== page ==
How does that make me feel? Am I comforted? Is this the counselling my confusion seeks, the extra time I’d been praying for? I’m not so sure. I’m reminded of a family friend who lost two sons at Hillsborough and, to this day, sees psychics: unwilling, and unable to hang up the phone. There is a process to grief, as there is to life. And that process must end. But what if your dearly departed has a talk time with unlimited minutes? What if. What if…

But I warm to Jo. Despite my lack of sleep and hunger for answers, my barometer is still, I think, accurate. She’s warm, caring, and has a steely determination to grope her way to an understanding when my puzzled responses indicate a ‘miss’. ”It must mean something, they’re telling me it’s relevant…” she says, when I admit to not knowing a Barbara. “This is important, the cards say so…” when I’m hesitant over a quarrel with a female friend.

As the reading ends, Jo looks obviously moved. Are those tears in her eyes real, or is it all part of the service? Does spiritual stroking come with a side order of faking it? She asks me whether I have any questions. Anything I want to ask?

“Does he know I’m here?” I ask.

“Of course. And he’s giving you a hug. He says he gave you a hug recently, and you felt it, didn’t you?”

That’s the money shot.

He did. I did. It was last night, about three in the morning. But surely I was only dreaming? I remember it vividly, as I do the ‘common side effects’ clause on my antidepressants: bizarre, lucid, and vivid dreams. And I remember a passing spike of excitement. Lucid dreams. How very exciting.

How obscene a gift of empathy is, too late. Why was I willingly subjecting myself to the waking terror of Mark’s tumour? Why was I so pliantly allowing these border skirmishes between my states of consciousness?

“This is a really weird dream, Dave, isn’t it? I wish the chaos would stop,” was, give or take a half-audible murmur, the last sentence Mark said to me. He was pleading to me, searching for clarity. And I was diving into that selfsame pool for, what, entertainment value? Anecdotes around the pub? Selfish reassurance that I was an angel? Suddenly, the session felt more like a spiritual pamper party than anything approaching genuine investigation.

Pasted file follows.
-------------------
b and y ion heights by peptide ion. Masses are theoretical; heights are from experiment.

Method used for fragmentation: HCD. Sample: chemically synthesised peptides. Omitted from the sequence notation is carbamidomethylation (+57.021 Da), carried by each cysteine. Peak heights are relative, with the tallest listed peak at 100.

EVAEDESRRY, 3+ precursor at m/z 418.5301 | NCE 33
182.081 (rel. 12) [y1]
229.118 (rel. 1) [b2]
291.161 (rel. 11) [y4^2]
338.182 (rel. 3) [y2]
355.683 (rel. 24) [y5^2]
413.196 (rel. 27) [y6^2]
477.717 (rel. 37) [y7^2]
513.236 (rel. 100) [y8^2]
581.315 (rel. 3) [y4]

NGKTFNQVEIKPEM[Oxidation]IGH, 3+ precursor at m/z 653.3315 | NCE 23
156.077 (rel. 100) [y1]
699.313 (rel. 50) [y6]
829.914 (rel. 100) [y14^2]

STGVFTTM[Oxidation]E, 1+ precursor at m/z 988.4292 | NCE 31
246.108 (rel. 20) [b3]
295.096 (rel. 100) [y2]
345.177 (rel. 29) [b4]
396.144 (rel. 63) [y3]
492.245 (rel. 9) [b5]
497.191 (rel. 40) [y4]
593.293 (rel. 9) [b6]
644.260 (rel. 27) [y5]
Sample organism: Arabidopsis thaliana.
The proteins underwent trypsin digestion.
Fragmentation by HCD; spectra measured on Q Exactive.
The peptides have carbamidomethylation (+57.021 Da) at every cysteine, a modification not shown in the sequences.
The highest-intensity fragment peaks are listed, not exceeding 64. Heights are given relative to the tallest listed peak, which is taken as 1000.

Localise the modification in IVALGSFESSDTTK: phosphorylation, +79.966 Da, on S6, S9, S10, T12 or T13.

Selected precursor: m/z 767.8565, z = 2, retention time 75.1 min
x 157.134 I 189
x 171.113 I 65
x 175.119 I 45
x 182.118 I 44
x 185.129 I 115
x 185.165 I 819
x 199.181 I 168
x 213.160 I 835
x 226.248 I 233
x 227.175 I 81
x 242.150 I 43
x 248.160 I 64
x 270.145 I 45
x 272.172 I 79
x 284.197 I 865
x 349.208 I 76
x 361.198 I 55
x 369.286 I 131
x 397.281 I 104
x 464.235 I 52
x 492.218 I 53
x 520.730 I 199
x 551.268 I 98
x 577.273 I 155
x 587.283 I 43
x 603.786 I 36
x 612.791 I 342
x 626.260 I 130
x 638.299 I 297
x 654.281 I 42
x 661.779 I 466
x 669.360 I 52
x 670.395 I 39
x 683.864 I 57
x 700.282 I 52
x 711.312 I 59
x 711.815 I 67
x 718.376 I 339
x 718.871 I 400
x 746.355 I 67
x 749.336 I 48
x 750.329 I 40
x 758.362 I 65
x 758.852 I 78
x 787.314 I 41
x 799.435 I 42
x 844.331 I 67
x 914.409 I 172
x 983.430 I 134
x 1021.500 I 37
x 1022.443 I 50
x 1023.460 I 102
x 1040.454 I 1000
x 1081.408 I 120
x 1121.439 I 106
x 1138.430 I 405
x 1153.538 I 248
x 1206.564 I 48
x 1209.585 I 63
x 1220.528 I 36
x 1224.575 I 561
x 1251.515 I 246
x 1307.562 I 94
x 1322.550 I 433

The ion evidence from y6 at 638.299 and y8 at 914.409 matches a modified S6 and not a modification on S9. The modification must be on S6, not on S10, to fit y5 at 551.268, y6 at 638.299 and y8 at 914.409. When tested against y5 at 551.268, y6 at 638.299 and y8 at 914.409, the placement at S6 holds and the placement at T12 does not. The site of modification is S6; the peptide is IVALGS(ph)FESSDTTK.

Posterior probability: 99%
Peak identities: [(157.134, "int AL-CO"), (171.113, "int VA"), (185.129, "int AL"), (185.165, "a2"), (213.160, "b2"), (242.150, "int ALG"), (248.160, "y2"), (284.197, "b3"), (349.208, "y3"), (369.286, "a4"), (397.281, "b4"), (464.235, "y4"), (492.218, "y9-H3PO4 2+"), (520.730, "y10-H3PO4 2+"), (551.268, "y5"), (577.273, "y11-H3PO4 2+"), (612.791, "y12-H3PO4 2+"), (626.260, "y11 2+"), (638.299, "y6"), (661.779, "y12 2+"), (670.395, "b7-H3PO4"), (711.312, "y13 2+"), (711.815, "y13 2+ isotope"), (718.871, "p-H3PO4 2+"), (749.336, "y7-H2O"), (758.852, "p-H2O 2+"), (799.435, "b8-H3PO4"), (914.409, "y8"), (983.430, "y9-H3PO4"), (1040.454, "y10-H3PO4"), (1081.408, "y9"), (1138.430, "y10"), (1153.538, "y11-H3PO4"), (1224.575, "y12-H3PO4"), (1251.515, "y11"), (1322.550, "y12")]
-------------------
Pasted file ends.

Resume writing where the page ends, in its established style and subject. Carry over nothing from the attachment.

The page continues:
Sooner or later, my friends used to tease, it’ll all be about you…

I remember all this, and I hastily grab my man bag. I have to leave.

The next day, I meet Michael Marshall, co-founder of the Merseyside Skeptics. I tell him about my experience, of the impressive hits, and the blurring of the boundaries between what I know, and what I feel. But I’m too ashamed to tell him the truth: that, on some level, I witnessed Jo bring the dead to life. In her sunny sitting room, on a

“Did you get it recorded?” he asks, eagerly.

“Well, no, she said she could, but she wasn’t sure if she had any batteries…”

“Did she give you his name?”

Not that I recall…

“What do you remember, exactly, from the session?”

I remember the facts I’ve just recounted. Maybe a couple more.

Michael doesn’t need to say anything. It’s to his ultimate credit that he doesn’t, then and there in Starbucks, call me an idiot.

“So, from an hour’s conversation, you’ve given me, what, six facts?”

But there was more to it, I say. I’m sure there was more. More than mere mathematics.

“You have to remember,” Michael says, fixing me with his gaze, “if a psychic tells you something purporting to come from a loved one, what they’re really doing is altering the memories you have of them. And memories are precious. They’re the only things we can rely on. They’re the proof that remains.”

I want to talk about zero point energy, of the quantum soup of subatomic particles that bind us inexorably together. But the angry intersections of the cafe, the harsh cold surfaces and the shrill beeping of smartphones ricocheting around like charged atoms in a collider make me realise: a chain store is no place to look for the God particle.

“Look, we’d love for there to be something in this,” he says, “but it comes down to one thing. Evidence. Show us the evidence, and we’d be the first to hold our hands up.”

Would they really? I find it as easy to imagine evangelistic skeptic Richard Dawkins fessing up and admitting he was wrong as it would be for Sally Morgan to admit she wore an earpiece. And there’s the problem. Grief plants you into that hinterland of doubt: wanting, needing answers to the Big Questions, too terrified to take a stand in any direction. It’s Pascal’s Wager writ large. Yeah, it’s all nonsense, you tell your pre-grief self. But what if it’s not? Wouldn’t it be churlish to stick a big ‘Return to Sender’ on any future communication? Isn’t doubt the quality that brought us down from the trees in the first place?

Later, at home that evening, I’m still trying to process the doubt and disquiet – and then I remember a simple truth.